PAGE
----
Seminar: Ranges between 30 mins and 1 hour in length and are follow up contact hours after a lecture. This provides you with opportunities to ask questions and discuss themes brought to light in a lecture hall. These can be conducted in the target language in higher levels of study. Class sizes typically like standard classes.
Vocab builders: Ranges between 30 mins and 1 hour in length and are classes dedicated to the acquisition of vocabulary. (As well as being painstakingly boring) these classes are normally conducted in non-romantic script language classes and are in place to help learn a new way of writing. These only occur in ab-nitio level classes.
Reading class: Ranges between 30 mins and 1 hour in length and are classes dedicated to debate regarding readings. These are usually conducted in the target language and occur in the highest levels of study.
Oral class: Ranges between 30 mins and 1 hour in length and are classes dedicated to group talking and discussion. These are usually conducted in the target language and occur in the highest levels of study.
1 to 1 speaking practice: Ranges between 10 and 30 mins and are conducted by a native speaker (usually online). These are often optional and if you are able to see past the awkwardness of broken communication with a stranger online then these are without a doubt the most valuable contact hours.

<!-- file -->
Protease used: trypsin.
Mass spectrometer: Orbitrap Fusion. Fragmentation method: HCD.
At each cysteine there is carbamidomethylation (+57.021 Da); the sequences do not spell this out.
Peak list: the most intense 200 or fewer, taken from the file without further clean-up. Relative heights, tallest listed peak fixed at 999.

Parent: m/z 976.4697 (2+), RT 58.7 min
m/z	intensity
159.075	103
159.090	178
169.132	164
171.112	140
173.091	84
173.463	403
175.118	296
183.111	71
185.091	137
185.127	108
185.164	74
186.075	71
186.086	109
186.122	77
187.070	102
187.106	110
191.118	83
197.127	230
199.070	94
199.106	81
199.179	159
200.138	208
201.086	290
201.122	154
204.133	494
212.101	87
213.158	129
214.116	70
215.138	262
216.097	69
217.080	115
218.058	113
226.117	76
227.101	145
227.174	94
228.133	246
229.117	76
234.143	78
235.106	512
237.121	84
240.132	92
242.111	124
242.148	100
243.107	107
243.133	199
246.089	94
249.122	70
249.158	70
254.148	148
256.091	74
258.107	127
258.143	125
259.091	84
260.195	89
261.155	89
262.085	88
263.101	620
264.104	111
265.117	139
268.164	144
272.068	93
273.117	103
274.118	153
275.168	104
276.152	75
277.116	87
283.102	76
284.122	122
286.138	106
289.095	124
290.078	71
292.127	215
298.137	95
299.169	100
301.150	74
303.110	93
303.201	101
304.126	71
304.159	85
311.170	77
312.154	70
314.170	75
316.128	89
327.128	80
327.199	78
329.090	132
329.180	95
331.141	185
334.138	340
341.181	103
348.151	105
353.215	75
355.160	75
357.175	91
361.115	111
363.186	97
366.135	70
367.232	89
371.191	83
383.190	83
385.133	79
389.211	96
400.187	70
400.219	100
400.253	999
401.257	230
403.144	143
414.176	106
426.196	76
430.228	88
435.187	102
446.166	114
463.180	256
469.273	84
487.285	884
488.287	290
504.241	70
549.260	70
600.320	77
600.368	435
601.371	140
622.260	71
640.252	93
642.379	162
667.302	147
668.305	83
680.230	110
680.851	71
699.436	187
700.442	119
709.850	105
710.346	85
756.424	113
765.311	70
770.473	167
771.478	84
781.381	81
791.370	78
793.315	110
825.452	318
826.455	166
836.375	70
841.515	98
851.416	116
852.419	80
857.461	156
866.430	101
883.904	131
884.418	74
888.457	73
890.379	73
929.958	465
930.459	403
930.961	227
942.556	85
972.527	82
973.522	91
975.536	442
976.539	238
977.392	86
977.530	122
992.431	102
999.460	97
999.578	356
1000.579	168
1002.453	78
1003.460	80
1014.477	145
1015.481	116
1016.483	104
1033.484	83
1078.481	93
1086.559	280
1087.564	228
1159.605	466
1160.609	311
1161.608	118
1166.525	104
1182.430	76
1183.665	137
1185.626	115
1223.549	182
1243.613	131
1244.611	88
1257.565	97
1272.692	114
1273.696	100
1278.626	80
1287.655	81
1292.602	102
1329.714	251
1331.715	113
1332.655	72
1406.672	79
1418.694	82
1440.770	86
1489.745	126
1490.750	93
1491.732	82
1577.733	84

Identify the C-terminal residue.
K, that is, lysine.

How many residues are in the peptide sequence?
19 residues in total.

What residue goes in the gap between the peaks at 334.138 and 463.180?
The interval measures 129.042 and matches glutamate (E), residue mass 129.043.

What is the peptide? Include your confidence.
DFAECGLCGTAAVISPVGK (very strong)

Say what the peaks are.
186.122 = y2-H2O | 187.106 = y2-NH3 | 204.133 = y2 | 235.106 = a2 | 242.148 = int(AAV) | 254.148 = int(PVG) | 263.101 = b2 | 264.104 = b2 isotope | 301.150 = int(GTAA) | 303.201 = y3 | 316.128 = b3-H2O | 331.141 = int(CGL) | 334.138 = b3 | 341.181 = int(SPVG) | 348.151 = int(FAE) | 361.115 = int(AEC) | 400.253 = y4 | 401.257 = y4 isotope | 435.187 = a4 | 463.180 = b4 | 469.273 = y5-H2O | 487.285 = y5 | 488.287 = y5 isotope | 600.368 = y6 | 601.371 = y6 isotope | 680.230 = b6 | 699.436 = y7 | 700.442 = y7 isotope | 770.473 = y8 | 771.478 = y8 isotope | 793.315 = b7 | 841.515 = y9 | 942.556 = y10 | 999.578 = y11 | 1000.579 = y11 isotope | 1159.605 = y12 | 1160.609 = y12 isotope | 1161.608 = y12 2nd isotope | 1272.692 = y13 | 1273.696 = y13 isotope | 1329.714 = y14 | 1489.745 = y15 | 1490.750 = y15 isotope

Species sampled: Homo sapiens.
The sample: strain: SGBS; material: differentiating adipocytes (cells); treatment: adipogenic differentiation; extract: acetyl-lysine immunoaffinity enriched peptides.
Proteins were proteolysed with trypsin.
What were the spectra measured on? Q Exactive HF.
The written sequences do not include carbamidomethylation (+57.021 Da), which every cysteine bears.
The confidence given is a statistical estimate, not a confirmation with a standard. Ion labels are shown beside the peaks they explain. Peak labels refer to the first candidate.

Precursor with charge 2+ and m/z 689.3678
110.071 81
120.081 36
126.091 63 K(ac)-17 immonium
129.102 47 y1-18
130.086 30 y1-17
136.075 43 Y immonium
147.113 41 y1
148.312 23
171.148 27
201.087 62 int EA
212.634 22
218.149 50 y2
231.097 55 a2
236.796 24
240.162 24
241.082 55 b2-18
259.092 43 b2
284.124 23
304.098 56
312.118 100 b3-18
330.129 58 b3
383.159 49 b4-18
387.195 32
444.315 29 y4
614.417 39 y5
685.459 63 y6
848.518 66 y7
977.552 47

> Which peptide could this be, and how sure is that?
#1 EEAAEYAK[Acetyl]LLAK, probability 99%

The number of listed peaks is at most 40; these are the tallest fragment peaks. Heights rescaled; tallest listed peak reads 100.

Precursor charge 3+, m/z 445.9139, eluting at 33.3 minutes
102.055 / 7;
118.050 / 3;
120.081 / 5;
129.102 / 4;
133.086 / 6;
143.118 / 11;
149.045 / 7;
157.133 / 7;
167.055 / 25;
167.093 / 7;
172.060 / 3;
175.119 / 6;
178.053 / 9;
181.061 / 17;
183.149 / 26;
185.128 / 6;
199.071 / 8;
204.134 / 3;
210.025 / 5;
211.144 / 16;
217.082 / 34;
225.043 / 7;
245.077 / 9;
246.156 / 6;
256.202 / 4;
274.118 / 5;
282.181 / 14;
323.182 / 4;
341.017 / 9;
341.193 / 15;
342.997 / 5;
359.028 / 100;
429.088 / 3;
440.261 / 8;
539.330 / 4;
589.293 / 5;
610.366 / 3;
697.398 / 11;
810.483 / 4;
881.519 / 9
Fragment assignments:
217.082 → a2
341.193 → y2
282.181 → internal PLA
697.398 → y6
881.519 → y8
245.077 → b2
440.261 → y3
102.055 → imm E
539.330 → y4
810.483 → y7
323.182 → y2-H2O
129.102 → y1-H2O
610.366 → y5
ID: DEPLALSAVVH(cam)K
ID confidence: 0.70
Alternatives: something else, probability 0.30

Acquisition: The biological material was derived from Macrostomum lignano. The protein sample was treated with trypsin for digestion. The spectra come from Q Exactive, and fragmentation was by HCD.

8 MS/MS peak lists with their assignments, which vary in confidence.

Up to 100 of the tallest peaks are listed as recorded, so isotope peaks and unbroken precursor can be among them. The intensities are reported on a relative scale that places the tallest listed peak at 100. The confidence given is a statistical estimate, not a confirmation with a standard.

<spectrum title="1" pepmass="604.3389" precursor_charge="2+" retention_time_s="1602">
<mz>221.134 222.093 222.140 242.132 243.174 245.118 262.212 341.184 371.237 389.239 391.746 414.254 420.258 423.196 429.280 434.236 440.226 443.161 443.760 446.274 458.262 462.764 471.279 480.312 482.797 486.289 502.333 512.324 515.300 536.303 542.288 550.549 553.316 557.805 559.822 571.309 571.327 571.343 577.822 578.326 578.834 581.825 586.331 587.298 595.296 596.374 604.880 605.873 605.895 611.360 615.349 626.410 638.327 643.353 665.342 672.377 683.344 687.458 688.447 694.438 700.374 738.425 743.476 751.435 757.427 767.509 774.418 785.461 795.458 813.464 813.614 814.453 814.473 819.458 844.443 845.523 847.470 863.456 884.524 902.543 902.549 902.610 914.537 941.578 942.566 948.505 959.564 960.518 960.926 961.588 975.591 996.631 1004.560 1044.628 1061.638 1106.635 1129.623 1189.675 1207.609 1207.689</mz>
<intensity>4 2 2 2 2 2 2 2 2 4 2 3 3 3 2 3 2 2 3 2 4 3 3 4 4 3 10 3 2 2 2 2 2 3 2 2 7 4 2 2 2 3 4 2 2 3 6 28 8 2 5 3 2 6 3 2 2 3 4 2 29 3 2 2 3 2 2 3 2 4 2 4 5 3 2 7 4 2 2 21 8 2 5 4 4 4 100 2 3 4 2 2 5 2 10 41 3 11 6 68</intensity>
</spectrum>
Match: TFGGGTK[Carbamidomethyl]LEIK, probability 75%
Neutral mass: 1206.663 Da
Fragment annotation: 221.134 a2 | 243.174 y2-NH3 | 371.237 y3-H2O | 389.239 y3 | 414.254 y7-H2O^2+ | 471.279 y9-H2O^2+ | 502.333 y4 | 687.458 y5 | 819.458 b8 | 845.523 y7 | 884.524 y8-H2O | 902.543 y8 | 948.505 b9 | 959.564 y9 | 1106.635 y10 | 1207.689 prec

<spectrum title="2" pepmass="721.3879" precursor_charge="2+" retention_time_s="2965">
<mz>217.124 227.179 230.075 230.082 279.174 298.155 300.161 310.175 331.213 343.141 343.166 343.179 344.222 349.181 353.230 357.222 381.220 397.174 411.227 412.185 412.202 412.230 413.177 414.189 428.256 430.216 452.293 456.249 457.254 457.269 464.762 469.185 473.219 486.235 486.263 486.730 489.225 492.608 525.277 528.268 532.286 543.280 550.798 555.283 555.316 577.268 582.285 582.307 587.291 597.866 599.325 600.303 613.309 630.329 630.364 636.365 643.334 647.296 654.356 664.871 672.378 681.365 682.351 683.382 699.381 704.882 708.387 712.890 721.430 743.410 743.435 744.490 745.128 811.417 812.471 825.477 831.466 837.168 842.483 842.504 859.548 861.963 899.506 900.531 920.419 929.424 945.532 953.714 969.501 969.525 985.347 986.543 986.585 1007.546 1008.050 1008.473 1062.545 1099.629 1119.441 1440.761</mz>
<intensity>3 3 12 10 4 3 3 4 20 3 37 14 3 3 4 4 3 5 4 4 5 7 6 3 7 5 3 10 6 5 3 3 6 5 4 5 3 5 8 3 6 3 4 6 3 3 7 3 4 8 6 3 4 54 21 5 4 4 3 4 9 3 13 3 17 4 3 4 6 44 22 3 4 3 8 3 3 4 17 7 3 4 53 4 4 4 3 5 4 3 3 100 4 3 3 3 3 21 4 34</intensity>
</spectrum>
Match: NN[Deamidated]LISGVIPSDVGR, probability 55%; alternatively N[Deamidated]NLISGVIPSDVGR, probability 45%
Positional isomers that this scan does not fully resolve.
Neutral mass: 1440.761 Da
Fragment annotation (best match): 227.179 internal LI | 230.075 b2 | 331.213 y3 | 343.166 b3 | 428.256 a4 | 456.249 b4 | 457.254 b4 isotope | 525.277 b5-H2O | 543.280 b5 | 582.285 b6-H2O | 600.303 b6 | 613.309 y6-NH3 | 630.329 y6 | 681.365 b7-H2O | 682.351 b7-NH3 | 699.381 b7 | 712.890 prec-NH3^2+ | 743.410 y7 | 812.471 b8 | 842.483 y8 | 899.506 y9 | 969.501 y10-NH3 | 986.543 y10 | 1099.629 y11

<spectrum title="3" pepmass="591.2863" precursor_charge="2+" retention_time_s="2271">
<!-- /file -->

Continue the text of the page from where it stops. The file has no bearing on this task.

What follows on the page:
What is the focus of your course?
Every language course has a different focus. Some focus on the language, in relation to grammar and vocab, some, the cultural side of using a language, in relation to cultural differences, and some, the practical application of the language within a specific academic/workplace context. Knowing what your course focuses on will help in picking a top-choice uni. Allow the focus of the course to align with your motivations for studying the course.
If you made it this far, I hope I haven’t put you off! But remember, there is always more to life that mastering a new language straight away. It’s a process, and (in my biased opinion) the most enriching and academically rewarding one you’ll ever have the pleasure to do! If you take one thing away from this spiel then make sure you know what you’re getting yourself in for! Research, research again and then do it again for good luck. Don’t let the academic side of your new life shock you because trust me, doing your own washing and ironing will!
Fancy learning more about studying ab-nitio Chinese at uni? Sign up to get a mentor like James. Or sign-up to mentor on your subject if you're a university student (and cop some other sick benefits too).